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Dungeons & Dragons Online Becoming Free-to-play

by Nick Breckon, Jun 09, 2009 11:08am PDT

Turbine today announced that it will relaunch its MMO Dungeons & Dragons Online this summer as Dungeons & Dragons Online: Eberron Unlimited, a free-to-play version of the massive online game.

Players will be able to download and play the game at no cost, with a new DDO Store providing revenue in the form of content and item sales. Dungeon packs, character slots, potions, character customization, and hired goons will all be available for purchase with Turbine Points.

Turbine will also launch a "DDO VIP" program that will grant access to all premium content for a monthly price. Benefits include priority server access, 10 character slots, a shared bank, and a monthly pack of 500 Turbine Points to spent at the DDO Store.

Dungeons & Dragons Online was launched in February 2006. Turbine has since updated the title with eight modules.





Comments

18 Threads | 51 Comments



  • Here's what I remember from a month of beta and the first month of the game:

    * Combat's pretty dynamic. You can swing your sword as fast as you can click. You can actively block at the moment an enemy attacks; agile characters can literally backflip out of the way (in whichever direction you feel is safest).
    * Story-style quests. Quest zones are all instanced, narrated, and have a point beyond the defeat of enemies or the collection of randomly dropped items. The zone is persistent until you complete the quest or abandon it; leaving the area results in a severe XP reduction for completion, but you can leave, restock, and return if desperate.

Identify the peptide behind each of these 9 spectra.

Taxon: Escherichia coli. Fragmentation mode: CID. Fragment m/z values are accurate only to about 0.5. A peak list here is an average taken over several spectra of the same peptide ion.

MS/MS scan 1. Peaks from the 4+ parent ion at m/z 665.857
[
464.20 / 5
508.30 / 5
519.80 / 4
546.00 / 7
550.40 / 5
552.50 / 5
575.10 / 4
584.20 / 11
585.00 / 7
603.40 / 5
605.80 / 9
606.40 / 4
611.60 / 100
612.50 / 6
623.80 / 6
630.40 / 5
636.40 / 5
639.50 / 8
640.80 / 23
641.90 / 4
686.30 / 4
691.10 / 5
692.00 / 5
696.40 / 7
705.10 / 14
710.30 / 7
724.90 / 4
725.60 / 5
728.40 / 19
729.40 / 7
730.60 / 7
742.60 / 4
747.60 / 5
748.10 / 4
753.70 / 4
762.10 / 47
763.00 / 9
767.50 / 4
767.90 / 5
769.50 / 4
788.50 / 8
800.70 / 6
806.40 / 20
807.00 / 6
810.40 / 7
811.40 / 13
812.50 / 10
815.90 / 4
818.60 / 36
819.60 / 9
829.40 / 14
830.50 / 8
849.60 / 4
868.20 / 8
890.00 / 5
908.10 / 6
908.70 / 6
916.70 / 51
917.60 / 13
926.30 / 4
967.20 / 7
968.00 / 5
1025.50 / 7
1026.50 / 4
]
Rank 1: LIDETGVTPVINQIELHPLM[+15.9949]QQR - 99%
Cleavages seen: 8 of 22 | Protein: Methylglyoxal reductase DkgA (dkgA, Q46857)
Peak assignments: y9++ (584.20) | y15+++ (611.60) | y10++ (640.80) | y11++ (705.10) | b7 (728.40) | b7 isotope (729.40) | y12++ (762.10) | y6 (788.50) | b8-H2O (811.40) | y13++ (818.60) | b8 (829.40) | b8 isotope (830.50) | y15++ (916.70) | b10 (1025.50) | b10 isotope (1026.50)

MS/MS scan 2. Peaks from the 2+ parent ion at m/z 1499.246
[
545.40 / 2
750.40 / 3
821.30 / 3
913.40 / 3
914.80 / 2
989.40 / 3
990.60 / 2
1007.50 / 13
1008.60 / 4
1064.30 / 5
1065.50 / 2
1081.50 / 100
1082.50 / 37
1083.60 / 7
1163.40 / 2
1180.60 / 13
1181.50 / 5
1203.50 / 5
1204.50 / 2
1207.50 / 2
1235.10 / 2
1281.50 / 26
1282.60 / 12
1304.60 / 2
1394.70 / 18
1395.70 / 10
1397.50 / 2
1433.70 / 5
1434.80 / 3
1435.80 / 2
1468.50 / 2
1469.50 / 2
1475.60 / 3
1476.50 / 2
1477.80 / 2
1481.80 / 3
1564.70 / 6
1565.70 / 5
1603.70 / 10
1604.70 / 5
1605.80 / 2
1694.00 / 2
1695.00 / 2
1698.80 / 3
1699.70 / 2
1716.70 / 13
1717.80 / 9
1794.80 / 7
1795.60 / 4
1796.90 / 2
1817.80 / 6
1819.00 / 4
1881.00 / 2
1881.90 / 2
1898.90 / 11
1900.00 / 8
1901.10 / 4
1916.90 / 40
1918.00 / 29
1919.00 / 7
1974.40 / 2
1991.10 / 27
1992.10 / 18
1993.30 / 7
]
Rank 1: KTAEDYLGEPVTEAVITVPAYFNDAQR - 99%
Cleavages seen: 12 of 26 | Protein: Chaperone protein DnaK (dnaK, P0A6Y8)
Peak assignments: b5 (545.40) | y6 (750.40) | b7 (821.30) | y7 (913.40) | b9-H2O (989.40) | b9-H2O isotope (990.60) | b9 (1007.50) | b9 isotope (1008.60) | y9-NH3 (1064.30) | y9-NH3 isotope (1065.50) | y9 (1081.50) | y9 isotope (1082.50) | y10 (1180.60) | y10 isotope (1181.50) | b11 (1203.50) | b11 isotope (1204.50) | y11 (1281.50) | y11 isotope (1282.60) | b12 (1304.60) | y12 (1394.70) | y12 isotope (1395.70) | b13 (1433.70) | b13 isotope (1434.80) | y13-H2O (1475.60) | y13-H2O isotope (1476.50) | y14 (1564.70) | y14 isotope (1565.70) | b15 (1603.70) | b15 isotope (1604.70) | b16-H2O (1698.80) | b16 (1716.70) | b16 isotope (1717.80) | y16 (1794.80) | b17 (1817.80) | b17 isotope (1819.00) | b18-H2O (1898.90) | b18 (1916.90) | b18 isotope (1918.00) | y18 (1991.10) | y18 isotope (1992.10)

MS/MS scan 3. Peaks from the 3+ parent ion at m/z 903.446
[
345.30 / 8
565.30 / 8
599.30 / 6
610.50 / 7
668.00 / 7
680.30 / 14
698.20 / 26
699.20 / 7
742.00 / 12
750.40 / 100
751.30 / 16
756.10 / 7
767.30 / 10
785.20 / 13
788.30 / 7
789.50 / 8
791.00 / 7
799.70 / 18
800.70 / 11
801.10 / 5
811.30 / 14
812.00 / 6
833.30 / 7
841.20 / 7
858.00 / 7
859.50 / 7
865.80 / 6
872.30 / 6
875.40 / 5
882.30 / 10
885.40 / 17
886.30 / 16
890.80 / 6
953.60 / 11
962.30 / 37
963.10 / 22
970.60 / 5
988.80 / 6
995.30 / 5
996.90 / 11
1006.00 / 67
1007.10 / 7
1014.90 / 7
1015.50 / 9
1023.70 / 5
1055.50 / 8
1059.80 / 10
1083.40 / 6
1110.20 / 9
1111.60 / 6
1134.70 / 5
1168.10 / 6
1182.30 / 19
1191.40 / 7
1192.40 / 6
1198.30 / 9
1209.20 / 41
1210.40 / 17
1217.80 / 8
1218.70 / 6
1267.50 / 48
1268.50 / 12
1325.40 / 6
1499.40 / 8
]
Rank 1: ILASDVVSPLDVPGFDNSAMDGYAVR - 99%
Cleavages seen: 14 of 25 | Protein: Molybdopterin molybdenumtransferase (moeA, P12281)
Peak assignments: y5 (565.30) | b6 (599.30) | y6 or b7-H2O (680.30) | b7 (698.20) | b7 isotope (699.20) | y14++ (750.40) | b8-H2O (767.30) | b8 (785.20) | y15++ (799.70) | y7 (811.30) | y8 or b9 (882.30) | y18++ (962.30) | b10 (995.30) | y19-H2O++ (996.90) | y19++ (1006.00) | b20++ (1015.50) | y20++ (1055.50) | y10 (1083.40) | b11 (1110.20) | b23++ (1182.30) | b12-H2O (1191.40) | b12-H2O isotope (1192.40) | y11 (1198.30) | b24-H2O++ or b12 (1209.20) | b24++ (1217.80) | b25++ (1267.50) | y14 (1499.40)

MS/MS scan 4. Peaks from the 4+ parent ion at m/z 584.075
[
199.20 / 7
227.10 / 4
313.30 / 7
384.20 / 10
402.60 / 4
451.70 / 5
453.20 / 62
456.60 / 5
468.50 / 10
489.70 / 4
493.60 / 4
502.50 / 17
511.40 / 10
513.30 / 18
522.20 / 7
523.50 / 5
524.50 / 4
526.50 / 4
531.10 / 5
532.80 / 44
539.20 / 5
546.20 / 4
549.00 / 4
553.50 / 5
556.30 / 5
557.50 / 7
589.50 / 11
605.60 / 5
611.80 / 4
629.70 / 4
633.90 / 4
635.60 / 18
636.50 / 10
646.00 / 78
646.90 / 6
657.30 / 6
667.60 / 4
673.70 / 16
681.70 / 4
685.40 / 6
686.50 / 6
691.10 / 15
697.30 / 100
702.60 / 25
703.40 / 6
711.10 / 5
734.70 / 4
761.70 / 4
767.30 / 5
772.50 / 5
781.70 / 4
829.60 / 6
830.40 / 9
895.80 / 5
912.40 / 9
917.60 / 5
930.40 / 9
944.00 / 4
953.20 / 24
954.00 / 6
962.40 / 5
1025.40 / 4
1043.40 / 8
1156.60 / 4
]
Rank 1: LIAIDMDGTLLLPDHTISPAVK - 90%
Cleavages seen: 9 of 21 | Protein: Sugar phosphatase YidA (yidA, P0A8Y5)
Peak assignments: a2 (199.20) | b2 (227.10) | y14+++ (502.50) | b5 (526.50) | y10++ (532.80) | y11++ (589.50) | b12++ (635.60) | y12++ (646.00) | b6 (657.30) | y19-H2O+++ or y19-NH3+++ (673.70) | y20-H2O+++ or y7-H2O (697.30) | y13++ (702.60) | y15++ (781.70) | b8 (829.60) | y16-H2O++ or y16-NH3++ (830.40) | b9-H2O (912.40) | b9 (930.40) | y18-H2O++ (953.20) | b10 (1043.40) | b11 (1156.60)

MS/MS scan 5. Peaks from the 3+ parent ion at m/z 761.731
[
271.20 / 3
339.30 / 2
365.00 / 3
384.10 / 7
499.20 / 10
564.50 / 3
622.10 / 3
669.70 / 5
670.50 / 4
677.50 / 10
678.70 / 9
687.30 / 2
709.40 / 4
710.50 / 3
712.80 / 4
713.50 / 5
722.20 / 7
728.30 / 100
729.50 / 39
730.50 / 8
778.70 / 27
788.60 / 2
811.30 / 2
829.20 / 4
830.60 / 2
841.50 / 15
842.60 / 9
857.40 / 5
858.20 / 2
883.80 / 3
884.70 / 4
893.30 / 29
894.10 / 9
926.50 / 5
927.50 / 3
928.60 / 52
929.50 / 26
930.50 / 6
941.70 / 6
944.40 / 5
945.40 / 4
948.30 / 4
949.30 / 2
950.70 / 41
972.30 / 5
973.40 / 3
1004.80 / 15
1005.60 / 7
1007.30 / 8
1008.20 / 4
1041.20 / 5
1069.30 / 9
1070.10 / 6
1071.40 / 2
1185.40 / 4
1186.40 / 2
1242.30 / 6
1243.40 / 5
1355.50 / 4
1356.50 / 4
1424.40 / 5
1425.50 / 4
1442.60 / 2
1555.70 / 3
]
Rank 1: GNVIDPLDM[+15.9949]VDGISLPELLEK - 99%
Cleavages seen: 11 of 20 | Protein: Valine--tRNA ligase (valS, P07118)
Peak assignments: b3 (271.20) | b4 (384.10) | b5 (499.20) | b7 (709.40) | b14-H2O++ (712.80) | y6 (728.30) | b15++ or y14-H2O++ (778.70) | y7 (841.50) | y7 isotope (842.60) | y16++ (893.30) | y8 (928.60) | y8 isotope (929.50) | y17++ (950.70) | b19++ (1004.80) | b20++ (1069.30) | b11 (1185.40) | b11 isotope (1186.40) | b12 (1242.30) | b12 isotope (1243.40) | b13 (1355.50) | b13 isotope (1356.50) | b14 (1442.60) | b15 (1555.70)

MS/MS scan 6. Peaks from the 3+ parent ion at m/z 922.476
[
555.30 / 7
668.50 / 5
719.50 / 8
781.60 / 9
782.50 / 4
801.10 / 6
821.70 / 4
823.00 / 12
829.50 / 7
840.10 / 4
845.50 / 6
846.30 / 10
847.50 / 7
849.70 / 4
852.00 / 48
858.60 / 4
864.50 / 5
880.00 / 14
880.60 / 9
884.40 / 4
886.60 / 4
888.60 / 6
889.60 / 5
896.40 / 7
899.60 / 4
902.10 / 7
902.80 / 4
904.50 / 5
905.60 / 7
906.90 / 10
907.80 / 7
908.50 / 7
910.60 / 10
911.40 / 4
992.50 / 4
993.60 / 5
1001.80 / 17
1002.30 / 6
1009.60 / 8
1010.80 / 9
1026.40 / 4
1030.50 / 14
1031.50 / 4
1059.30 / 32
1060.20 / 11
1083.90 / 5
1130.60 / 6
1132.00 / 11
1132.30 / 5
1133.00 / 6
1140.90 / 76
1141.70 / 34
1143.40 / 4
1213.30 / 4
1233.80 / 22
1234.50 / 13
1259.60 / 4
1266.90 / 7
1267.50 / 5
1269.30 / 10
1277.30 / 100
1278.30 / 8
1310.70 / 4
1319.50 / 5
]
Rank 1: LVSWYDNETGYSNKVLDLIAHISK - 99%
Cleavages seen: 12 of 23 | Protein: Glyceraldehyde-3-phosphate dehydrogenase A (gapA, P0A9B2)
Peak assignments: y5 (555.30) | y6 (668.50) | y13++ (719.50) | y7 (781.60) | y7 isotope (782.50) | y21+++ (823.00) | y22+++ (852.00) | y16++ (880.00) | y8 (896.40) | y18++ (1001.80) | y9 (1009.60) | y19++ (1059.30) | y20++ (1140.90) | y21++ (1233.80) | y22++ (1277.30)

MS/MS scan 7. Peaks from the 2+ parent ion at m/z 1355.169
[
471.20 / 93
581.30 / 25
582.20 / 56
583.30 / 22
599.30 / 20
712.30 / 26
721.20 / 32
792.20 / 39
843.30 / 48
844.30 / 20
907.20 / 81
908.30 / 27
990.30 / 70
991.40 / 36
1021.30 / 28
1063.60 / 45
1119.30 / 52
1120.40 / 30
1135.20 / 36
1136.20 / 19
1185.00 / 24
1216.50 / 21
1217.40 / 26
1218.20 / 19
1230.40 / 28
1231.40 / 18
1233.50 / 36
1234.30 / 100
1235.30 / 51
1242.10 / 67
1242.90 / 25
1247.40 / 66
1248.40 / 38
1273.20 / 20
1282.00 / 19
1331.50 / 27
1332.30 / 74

* Losing HP/mana hurts. You don't regenerate health or spellpoints. There are finite points in the quest zones where you can rest up; each can be used once. This results in rest-resource juggling (a little like L4D) where heavily injured characters might use a rest point, but others might "hold out" and come back to it if they get hurt further ahead. This system is where I found much of the difficulty and strategy.
    * D&D 3e-style character building. If you've played Neverwinter you'll recognize it; otherwise, be prepared to learn the difference between skills and feats, what armor check penalties are, etc. For me, this is a boon: I'm a numbers nerd (and a D&D gamemaster), and this is the only MMO where I know exactly what +2 strength gets me.

    The downsides I encountered at the time was that it was difficult to solo areas, and I found myself repeating quests over and over simply because that was where everyone was playing. I understand this has improved over time with the introduction of Solo difficulties for quests and other changes.

    DDO was probably my favorite MMO, but I have a stupidly high threshold for what it takes to get me to choose one game over others for months on end, and spend my gaming budget on continuing to play one game instead of buying new ones.

    I for one will be returning. I likely won't be a monthly subscriber, but they may get some microbucks out of me.